(Matt is someone who is deeply rooted in his family and beliefs. His approach to money management includes both of these important elements and in this post he shares his thoughts about how to achieve financial wellbeing.)
To say that you understand your own Financial Wellbeing is to say that you understand your own satisfaction level. It is in our nature as humans and certainly Americans to always want more, but can we want more and still be satisfied with what we have? I contend that this is possible. This is why I think we all must have both a short term and long term outlook on life. This is in our jobs, our families and certainly our finances. We must plan for the future, while taking care of the responsibilities of today.
To say that anyone of us will master all parts of well-being is just simply disingenuous. I certainly have not mastered it but I am likely further down this path than many. Why? Because we have stuck to the values of my life and been disciplined about my plans. Financial success isn’t about one big event but all the little events that add up to an “impact.” We have found that the more disciplined we are in those little decisions the easier the bigger decisions are to make.
Shortly after we got married and were living in the Residence Halls, my wife and I made a conscious decision to be “savers and givers” rather than “keepers and spenders.” We follow a base 10/10/80 plan in that we donate 10% of our income to charitable needs or to those in need, we save 10% and the rest is generally used for current expenses. However, when we were living in the Residence Halls we didn’t need 80% to live on, so the model became 40/10/50. With the extra we eliminated all debt, bought a vehicle, and saved for a down payment on a house. When we bought our first house we didn’t get a home that was exactly what we wanted but one that was reasonable and was well within our ability. All of these decisions affect our well-being. We are not strapped living pay check to pay check because we planned, because we helped others and in term God provides to us, and because we live within our means. This is a model that we have continued and now try to instill in our children.
In the chapter on Financial Wellbeing there are a couple of things that stood out to me as important.
- To attain financial wellbeing you must strive for selflessness: Much like many things in life – you become better and more successful when you can think of others first rather than yourself. I find this true in being a parent, a colleague, and a citizen. If I am willing to show my generosity towards others, then not only does my level of satisfaction increase but so does my success. I believe that God calls us to give to others. This giving should include our time, our talents and our treasures. As the authors suggest, if we are financially generous towards others, it will bring us more happiness.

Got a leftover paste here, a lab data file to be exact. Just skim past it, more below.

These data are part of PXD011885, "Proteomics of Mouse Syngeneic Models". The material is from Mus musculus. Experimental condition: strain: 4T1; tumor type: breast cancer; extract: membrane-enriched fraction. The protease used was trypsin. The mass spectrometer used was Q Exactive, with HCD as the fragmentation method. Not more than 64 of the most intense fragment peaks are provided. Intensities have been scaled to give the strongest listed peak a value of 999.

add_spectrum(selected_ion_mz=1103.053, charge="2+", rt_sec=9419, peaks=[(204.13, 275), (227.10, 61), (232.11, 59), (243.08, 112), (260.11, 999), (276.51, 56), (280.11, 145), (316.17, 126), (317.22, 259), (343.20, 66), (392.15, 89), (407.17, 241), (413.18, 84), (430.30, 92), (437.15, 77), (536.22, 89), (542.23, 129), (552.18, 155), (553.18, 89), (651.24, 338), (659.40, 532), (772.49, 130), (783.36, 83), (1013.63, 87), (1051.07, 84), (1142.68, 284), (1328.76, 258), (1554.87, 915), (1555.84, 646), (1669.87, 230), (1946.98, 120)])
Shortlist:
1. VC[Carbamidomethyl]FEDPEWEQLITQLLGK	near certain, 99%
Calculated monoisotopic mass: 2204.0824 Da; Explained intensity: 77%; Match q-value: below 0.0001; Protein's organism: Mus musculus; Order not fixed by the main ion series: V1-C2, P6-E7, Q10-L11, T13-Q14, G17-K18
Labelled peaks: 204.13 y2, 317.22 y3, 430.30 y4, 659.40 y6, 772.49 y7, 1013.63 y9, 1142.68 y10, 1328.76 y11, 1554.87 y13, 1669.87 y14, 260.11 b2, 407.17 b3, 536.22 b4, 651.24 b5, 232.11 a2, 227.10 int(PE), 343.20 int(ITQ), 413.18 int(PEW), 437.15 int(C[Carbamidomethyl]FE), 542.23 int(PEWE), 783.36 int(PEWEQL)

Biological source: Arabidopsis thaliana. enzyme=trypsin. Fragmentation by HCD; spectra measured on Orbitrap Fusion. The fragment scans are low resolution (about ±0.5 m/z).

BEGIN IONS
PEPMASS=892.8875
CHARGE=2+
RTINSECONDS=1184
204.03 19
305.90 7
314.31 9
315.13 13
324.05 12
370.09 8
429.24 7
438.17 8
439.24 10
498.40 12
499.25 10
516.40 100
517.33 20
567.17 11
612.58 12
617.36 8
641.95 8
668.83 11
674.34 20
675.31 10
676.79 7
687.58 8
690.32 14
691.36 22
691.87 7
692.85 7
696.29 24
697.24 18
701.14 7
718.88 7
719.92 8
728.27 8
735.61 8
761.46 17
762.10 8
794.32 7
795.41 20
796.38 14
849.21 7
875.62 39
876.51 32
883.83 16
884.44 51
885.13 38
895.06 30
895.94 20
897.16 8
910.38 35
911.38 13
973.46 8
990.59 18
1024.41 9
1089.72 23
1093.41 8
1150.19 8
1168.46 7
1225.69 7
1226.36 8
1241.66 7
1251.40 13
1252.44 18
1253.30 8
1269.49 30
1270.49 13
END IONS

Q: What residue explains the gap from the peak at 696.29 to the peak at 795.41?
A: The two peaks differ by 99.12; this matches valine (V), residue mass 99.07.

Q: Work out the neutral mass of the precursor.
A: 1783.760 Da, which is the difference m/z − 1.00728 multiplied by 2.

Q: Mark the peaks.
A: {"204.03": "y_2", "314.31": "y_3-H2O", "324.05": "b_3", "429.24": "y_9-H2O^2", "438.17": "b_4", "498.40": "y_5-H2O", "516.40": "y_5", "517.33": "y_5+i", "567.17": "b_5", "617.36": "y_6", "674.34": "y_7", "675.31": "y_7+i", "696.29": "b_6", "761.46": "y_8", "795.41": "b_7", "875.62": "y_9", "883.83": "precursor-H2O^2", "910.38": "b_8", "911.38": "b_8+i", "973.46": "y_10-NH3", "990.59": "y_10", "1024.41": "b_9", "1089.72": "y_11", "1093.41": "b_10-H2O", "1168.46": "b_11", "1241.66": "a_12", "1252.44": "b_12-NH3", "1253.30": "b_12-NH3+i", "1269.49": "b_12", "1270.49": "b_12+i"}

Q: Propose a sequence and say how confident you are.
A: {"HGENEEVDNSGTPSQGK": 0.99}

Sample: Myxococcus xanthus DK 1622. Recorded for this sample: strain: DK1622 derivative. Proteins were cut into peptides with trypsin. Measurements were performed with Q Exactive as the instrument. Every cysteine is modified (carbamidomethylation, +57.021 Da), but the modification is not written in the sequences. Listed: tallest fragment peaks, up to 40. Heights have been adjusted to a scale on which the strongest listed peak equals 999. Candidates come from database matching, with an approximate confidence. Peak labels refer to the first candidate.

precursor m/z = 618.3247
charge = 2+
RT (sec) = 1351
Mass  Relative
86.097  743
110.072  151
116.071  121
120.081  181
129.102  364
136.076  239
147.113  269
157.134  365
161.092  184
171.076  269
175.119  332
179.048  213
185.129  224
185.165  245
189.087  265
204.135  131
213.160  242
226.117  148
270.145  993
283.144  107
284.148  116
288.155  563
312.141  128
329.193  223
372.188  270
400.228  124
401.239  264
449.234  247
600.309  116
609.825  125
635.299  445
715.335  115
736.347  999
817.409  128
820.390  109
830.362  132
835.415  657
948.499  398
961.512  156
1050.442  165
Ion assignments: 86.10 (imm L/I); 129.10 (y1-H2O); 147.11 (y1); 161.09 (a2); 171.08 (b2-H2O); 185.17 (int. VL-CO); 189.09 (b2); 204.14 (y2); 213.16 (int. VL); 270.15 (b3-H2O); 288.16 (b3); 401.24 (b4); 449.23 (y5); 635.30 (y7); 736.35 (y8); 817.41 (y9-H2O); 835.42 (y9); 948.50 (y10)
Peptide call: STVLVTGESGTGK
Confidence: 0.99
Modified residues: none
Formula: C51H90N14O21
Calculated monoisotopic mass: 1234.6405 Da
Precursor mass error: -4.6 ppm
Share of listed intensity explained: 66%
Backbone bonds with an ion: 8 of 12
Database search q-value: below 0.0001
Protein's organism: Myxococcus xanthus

- To attain financial wellbeing you must have discipline: Instant gratification through any type of financial transaction is generally short lived. That gratification doesn’t last but if the transactions are well considered to be within your value structure, it will lead to long term wellbeing. The values that I refer to are not superficial values or preferences but real core human and moral values. These are the values you would want said in your eulogy. The values that have nothing to do with brand names or the latest fad.
- “Keeping up with the Jones’s” is a recipe for continual unhappiness: Who do you compare yourself to? There are many of them and only one of you. Allow others to help drive you but don’t allow them to define you or the value of your purchases. Again this requires discipline but if you continually wish you had your neighbors car or house or landscaping, you are probably missing that your neighbor wishes they had your family, or marriage, or career. Judge yourself by your own or Gods standards not by the standards of someone else.
I should mention that I us the term “we” throughout this post in reference to my spouse. Being financially minded when you are in a marriage/partnership is not something that can or should be accomplished alone. We are firm believers that couples must mix their money so there isn’t a his and hers mentality. This has not only helped us financially but has had a positive impact on our marriage as forces us to think together is another way to realize that this life is not just about me.
I would like to leave you with a few random thoughts about this very topic of financial happiness. We as a society are so caught up on what others think, what others do, what others say, that we allow it to cloud our values and our decisions. In order to find the place in life where we can find financial fulfillment, we must be disciplined, we must know ourselves, we must help others and we must trust our God. Be frugal – not cheap; Be generous; not meager; be conscientious – not lavish.
Matt Bierman is the University Budget Director at Western Illinois University